22 April 2013

Remembering Is a Moral Act

Seeing the story of George Takei going back to Rohwer Camp reminded me of my own connection to that era.  I am too young, actually, but those half a generation older do.  

In my first year of seminary my next door neighbor at Fleck House (a residence for Meadville Students then) was Yoshihisa Alfred Tusyuki.  He and I became friends, though he was a dozen years older than I.  Al was/is a Konko minister, a monothiestic Shinto sect that more aligns with my beliefs than any other group.  That brought us closer, along with a love of ice cream and Basho.  So when I got married, he was a natural choice to officiate, being already ordained at the time.  I can with little exaggeration say that Wendy and I were married by a Shinto priest.  Did not expect that, did you?

Many years later we visited him in Los Angeles, where he grew up.  In fact, his father was the founding clergy of the LA Konko church, and he is the successor.  We had a great visit back then (and have connected up since as well) but in the mid 1990s we had our school age sons with us, so we touristed around.  Across the street from our hotel, the Miyako in the old Japanese section of LA, was the Japanese American National Museum, then in a much smaller building.  It's sole exhibition that summer was about the internment camps. 

Al was interned.  He was quite barely more than a toddler, but remembers going to Utah.  The indignity and oppression were not as evident to him being so young, but it was part of his life. 

I knew Holocaust survivors as well.  My 8th grade homeroom and French teacher was one.  And in seminary I ministered to an American secular Jewish doctor who was among those who liberated the first camps.  I also met two who had actively resisted the Final Solution. 

In the next decade those old enough to remember those crimes vividly - be they Japanese American internees, or Jews from Europe - will be gone.  It will fall to those who knew them to remember them and what we were told by them.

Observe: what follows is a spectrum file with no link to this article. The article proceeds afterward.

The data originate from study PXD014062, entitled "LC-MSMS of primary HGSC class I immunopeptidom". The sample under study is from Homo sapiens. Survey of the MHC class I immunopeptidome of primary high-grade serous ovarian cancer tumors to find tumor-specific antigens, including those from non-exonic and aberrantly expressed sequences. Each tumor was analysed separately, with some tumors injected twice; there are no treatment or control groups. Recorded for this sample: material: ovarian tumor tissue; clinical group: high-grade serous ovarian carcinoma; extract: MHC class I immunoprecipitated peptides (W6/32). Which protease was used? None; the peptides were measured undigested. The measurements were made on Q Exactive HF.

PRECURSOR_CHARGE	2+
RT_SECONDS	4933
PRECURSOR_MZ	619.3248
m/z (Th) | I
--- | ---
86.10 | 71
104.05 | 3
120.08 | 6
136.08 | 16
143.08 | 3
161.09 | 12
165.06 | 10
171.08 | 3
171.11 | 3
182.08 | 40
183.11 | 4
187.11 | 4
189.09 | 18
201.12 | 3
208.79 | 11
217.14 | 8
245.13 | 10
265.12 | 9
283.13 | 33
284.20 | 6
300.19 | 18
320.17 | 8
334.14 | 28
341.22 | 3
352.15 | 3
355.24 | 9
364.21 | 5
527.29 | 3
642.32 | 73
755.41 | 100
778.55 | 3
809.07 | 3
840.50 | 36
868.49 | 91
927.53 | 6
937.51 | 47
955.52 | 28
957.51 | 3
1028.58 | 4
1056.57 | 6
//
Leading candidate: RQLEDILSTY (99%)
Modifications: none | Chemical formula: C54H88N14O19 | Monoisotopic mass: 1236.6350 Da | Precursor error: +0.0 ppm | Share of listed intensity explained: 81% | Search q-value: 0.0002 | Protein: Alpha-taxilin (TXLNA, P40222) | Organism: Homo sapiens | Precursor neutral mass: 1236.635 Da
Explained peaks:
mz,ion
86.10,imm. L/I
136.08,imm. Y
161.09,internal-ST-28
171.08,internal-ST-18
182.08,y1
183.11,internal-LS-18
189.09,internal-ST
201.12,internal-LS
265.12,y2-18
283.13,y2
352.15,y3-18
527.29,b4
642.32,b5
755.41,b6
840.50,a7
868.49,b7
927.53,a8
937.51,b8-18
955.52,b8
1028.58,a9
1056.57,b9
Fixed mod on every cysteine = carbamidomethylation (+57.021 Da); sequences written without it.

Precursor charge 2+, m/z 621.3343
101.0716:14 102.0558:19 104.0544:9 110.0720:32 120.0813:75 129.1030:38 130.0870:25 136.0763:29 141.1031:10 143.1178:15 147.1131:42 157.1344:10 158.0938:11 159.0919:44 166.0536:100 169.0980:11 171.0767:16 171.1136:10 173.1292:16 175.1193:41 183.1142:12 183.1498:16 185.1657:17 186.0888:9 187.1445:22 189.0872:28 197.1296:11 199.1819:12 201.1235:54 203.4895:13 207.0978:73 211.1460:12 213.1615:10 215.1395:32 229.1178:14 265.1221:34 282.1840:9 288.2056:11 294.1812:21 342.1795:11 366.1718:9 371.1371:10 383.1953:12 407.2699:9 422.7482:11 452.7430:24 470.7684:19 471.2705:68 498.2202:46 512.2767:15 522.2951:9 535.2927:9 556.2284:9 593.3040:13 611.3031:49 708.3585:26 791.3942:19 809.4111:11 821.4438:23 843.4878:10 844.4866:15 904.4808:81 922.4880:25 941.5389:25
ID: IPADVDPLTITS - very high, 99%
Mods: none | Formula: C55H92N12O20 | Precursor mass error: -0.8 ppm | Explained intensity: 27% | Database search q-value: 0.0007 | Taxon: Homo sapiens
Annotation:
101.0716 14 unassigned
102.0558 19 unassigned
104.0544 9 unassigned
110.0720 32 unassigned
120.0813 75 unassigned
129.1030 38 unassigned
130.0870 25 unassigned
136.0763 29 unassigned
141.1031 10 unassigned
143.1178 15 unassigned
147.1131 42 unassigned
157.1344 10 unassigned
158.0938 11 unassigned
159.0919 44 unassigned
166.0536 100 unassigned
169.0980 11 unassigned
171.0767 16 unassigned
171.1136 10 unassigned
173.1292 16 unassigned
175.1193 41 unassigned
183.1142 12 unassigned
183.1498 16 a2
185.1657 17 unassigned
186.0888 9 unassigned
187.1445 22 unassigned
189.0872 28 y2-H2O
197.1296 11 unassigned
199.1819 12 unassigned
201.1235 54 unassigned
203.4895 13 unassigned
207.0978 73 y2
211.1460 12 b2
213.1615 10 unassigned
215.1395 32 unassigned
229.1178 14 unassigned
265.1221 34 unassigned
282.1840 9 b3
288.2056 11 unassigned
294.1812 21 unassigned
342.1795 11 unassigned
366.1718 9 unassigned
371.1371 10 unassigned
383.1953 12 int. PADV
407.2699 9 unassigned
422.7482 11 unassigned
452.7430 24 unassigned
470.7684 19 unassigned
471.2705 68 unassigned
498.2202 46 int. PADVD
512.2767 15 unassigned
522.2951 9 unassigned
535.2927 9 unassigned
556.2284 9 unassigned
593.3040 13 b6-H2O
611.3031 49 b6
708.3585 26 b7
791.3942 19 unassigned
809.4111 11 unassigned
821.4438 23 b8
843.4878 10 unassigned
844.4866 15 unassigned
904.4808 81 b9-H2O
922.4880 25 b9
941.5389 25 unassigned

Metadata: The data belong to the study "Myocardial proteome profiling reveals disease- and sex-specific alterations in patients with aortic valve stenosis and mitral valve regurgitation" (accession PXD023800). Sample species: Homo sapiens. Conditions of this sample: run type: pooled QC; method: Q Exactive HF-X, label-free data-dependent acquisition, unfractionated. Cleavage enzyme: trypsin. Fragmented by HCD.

Some days, too many actually, I lament that my accomplishments have been too few.  if you are a regular reader you know my struggle with the Great Expectations heaped upon me and others of my generation.  Much was expected because we had so much potential.  A few wrote great books or did great deeds or made great gobs of money.  Most of us did not, and a shadow of disappointment falls across us.  But we can still redeem ourselves.

We can remember what those who knew from those awful times told us.  We know it was real because we met them, saw their faces and heard the voices.  I have seen the tattoos on the arms - which ironically marked them for survival; those not tattooed were sent directly to the ovens.  I have seen the faded mementos of the internment camps. 

There have been subsequent horrors, mostly smaller wars in far places that do not touch us unless a refugee arrives - Sudanese Lost Boys, Bosnian Muslims, Cambodian boat people, the Madres de la Plaza.  But a small horror is only smaller, not less horrible.  If you are younger than me, you have met someone who was in the midst of horror somewhere.  Do you remember? 

I think that there are really only two gifts we can give the future - memory and hope.  Now that I am 60, making sure I do that becomes more important every day. 

1 comment:

Anonymous said...

Beautiful post Fred. I share a similar outlook that being in the bridge generation between boomers and gen. X some of us still feel the weight of individual acheivement pressure, whent he paradigm has changed to a group acheivement model for the college kids of today. I have hope for the future, that as we lose some measure of privacy in this onslaught of technological communication, we gain a healthy understanding of of what we are meant as a species to do. And we continue to devlop a recognition that we need to all do better than our sociology might seem to dictate. I hope we all realize that the universal truth, is doing good for all life on this small ball in space.
Peace,
James Taylor